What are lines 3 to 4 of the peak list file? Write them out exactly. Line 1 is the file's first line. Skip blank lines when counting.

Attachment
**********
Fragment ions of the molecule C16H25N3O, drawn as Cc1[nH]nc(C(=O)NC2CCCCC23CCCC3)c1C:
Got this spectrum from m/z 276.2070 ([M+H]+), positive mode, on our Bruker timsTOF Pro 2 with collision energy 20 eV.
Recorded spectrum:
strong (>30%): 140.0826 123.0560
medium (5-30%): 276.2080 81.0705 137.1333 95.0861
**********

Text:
Recorded spectrum:
strong (>30%): 140.0826 123.0560